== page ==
British films at Sundance 2015

A Michael Fassbender western, an adaptation of Colm Tóibín’s Brooklyn and a smattering of documentaries are among the new British films heading out west for this year’s Sundance Film Festival.

Samuel Wigley
Updated:

Slow West (2015)

Slow West (2015)

A bevy of British films is westward bound to Utah’s Park City this year, as the 2015 Sundance Film Festival gets under way amid its usual sub-zero temperatures.

It’s an appropriate setting for the world premiere of Slow West, a UK/New Zealand co-production set on the American frontier at the end of the 19th century. Michael Fassbender stars as a violent drifter who befriends a 16-year-old Scottish boy who’s come to the frontier in search of his lost love. Screening in the festival’s world cinema dramatic competition, it’s the debut feature of John Maclean, formerly of cult electronic act The Beta Band.

In the documentary competition, meanwhile, there is a world premiere outing for Louise Osmond’s Dark Horse. Backed by the BFI after Osmond successfully bid for funding during the Film Fund’s first ever documentary pitching sessions, at the 2013 Sheffield Doc/Fest, it’s a real-life underdog story centred on a Welsh barmaid’s determination to breed a champion racehorse.

How to Change the World (2015)

How to Change the World (2015)

Also in competition are Jerry Rothwell’s How to Change the World, the story of a seaborne adventure-cum-nuclear protest in the early 1970s that led to the founding of Greenpeace; Chuck Norris vs. Communism, a Kickstarter-funded look at the illicit VHS distribution of western action movies in communist Romania in the 1980s; and Listen to Me Marlon, an intimate look at the career of Marlon Brando told via access to a previously unheard audio archive.

Rounding out the British non-fiction competitors are Dreamcatcher – the latest film from Kim Longinotto, which follows the rounds of a teenage prostitute-turned-support worker on the streets of Chicago – and The Russian Woodpecker, a portrait of a Ukrainian artist fascinated by the Chernobyl disaster he experienced as a four-year-old boy.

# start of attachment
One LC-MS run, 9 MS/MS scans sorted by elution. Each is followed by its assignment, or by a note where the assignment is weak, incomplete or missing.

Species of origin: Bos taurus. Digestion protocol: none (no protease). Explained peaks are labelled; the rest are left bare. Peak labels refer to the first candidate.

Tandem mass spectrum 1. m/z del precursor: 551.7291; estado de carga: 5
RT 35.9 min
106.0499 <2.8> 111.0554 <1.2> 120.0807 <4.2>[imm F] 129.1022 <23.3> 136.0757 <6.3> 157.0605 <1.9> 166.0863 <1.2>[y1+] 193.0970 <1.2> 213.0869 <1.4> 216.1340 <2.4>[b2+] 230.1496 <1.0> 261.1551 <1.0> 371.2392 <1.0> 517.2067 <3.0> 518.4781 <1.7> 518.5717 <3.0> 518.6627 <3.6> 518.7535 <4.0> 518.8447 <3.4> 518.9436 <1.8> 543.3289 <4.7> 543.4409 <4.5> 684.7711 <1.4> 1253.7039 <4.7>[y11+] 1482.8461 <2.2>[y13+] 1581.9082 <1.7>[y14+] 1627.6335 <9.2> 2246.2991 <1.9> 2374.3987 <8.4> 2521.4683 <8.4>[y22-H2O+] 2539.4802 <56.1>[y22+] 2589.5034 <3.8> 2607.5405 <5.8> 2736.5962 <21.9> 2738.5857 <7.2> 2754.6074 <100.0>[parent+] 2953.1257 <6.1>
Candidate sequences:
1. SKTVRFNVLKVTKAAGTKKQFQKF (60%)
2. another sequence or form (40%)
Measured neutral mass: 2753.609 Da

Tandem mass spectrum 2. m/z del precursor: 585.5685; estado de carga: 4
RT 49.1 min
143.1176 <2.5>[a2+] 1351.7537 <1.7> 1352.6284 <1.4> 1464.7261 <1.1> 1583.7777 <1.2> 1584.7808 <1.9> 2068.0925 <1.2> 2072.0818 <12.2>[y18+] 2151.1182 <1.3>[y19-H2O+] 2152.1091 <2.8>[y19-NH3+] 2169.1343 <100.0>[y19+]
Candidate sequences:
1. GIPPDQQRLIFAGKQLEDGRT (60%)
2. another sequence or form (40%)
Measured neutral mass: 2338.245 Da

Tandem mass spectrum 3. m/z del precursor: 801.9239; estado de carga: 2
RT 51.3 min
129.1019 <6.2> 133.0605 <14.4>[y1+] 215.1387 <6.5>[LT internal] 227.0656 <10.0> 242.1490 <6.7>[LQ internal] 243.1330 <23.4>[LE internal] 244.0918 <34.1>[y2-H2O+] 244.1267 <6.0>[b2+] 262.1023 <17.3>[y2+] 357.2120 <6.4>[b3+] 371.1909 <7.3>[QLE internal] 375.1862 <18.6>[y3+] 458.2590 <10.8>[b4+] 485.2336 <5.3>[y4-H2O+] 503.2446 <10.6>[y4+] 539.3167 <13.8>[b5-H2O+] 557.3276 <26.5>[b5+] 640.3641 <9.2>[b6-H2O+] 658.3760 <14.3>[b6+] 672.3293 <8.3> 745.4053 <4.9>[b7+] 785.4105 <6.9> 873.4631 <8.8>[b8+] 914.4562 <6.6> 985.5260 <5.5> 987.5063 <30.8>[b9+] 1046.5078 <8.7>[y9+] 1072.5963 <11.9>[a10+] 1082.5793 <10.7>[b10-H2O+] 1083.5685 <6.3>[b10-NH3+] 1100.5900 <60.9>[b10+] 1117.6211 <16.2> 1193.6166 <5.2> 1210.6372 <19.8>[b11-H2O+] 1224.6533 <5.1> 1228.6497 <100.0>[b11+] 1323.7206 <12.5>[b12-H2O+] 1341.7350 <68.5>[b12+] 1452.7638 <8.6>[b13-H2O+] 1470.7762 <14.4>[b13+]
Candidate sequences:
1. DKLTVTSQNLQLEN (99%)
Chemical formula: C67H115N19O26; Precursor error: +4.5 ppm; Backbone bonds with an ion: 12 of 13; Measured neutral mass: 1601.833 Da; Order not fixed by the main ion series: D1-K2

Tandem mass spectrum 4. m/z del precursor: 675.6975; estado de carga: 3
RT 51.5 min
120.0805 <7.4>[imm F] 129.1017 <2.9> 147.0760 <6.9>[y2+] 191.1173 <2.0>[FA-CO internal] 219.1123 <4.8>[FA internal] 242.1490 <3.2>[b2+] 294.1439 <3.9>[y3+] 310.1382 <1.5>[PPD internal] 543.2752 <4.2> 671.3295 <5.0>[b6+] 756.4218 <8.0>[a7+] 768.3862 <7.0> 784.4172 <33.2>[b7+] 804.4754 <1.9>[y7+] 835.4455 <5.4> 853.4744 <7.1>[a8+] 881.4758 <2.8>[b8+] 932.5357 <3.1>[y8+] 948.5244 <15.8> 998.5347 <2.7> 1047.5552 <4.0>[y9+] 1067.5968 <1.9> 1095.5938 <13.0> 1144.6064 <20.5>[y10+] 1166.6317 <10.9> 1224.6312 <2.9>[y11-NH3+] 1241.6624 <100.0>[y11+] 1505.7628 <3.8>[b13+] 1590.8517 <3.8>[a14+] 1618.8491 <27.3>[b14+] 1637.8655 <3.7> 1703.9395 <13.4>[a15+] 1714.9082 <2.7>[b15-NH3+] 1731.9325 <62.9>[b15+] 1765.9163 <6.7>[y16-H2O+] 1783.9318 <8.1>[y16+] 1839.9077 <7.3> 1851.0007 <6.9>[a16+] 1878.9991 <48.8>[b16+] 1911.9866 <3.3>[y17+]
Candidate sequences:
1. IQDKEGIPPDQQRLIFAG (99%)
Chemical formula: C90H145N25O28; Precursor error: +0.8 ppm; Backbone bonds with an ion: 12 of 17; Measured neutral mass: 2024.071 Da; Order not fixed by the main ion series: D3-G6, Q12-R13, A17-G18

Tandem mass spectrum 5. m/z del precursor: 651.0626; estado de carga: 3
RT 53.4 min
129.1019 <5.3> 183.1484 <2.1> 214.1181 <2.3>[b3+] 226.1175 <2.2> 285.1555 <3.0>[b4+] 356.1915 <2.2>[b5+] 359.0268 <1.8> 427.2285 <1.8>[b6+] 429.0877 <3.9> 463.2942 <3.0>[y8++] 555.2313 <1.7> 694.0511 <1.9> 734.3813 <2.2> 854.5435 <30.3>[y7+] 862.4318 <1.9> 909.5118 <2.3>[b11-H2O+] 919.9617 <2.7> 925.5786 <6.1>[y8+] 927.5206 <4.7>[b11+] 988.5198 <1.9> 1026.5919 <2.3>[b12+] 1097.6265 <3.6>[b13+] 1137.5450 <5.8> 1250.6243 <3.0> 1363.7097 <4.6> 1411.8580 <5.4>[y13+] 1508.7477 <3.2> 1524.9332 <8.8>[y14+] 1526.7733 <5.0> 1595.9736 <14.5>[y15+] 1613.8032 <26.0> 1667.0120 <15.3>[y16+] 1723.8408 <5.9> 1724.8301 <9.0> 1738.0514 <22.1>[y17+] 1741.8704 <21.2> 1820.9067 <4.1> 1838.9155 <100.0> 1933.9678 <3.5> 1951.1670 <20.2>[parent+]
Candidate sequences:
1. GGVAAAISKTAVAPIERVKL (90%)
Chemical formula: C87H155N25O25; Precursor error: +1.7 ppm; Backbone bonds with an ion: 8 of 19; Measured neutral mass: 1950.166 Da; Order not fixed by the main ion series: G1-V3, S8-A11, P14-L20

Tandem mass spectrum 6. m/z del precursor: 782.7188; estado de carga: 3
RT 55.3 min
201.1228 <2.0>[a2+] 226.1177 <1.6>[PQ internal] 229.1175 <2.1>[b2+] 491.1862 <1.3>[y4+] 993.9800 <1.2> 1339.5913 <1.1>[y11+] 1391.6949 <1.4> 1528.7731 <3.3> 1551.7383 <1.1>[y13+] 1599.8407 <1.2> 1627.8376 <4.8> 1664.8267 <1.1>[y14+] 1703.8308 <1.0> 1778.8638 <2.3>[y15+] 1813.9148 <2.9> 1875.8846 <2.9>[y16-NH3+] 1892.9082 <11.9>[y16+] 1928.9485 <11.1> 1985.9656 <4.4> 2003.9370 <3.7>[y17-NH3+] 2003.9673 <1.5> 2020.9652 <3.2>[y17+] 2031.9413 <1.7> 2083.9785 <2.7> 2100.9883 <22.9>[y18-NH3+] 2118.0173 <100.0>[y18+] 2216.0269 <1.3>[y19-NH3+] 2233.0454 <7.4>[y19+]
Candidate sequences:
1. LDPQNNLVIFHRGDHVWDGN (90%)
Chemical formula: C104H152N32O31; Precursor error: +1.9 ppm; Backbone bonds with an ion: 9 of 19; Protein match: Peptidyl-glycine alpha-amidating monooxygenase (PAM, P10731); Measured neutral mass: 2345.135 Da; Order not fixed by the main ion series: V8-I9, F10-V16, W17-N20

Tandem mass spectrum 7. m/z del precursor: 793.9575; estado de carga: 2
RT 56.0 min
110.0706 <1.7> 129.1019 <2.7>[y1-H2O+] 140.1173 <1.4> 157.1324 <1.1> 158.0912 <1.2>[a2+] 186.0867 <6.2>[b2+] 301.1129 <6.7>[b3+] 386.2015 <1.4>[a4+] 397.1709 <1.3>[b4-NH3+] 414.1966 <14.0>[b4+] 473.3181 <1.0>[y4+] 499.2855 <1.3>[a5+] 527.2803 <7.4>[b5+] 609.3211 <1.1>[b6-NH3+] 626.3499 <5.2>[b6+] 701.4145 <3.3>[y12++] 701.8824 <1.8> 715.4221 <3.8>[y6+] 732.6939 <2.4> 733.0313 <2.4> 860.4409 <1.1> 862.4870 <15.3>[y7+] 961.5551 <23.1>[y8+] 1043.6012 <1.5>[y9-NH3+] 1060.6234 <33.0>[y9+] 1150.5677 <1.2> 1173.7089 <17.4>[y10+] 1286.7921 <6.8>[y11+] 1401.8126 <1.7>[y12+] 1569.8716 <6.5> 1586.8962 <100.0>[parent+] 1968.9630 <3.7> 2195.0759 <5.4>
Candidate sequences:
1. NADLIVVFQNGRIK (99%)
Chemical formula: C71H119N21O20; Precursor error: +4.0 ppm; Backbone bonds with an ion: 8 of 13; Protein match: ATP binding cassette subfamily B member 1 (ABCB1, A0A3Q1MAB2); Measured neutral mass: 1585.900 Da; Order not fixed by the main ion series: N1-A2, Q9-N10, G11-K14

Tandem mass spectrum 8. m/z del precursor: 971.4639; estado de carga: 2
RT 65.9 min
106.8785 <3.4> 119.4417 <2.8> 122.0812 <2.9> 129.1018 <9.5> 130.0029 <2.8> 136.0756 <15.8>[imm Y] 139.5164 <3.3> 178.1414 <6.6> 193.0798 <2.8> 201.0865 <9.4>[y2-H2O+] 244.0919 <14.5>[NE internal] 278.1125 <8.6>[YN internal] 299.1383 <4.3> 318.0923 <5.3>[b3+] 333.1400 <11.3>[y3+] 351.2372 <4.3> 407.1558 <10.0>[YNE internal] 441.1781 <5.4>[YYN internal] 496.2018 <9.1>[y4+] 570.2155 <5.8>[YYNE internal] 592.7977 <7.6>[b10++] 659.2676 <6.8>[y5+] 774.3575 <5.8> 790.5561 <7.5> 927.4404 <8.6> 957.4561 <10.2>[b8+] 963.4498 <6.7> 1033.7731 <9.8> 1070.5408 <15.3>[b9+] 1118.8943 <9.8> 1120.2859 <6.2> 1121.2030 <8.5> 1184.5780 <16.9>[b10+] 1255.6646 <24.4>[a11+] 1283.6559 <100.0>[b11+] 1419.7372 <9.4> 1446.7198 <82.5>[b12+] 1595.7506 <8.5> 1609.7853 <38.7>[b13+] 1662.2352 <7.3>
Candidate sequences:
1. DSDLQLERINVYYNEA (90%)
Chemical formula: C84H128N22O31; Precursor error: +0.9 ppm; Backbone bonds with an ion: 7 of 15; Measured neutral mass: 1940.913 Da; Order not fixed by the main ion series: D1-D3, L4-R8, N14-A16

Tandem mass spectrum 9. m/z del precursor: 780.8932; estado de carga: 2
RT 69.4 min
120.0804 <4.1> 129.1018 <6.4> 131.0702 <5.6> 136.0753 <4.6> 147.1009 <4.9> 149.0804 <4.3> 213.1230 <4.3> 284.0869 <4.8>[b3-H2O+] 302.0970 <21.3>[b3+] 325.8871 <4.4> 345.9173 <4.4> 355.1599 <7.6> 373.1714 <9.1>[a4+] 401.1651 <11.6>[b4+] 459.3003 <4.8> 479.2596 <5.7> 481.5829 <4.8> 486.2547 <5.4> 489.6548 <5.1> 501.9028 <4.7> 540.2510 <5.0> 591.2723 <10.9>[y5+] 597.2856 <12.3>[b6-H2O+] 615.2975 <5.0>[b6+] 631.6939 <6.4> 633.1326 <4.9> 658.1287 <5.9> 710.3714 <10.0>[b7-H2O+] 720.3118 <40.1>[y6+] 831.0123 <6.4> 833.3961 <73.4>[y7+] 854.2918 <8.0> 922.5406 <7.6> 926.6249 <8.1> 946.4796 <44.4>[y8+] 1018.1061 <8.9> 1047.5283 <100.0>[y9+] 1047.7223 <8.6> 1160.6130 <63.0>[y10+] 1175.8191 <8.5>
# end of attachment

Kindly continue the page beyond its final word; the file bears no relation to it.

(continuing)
Brooklyn (2015)

Brooklyn (2015)

Away from the competitions, there’s the eagerly awaited premiere of the film adaptation of Colm Tóibín’s acclaimed novel Brooklyn, written for the screen by Nick Hornby and marshalling a cast that includes Saoirse Ronan, Domhnall Gleeson, Jim Broadbent and Julie Walters. The new Shaun the Sheep movie gets its unveiling in the Sundance Kids section. Rwandan-British co-production Things of the Aimless Wanderer plays in the boundary-pushing New Frontiers programme. Then, as dead of night rolls around and the mercury plummets even further, the festival’s smattering of ‘Midnight’ movies includes The Hallow, an Irish-British feature debut about an ancient evil lurking in an Irish forest.

Presented by YouTube, the festival’s shorts selection includes British offerings Saturday, Followers, Russian Roulette, Out of Sight, Two Films about Loneliness and Abandoned Goods.

The Hallow (2015)

The Hallow (2015)

Finally, while Sundance is dominated by first-look screenings, the Spotlight section rounds up a programme of great new international films, regardless of whether they’ve already screened elsewhere in the world. So a shout out to Yann Demange’s Northern Ireland-set thriller ’71 and Mark Cousins’ road-trip doc 6 Desires: D.H. Lawrence and Sardinia, previously seen at the BFI London Film Festival, which will also see Sundance screenings.

Slow West, Dark Horse, How to Change the World, Brooklyn and ’71 are all backed by the BFI Film Fund.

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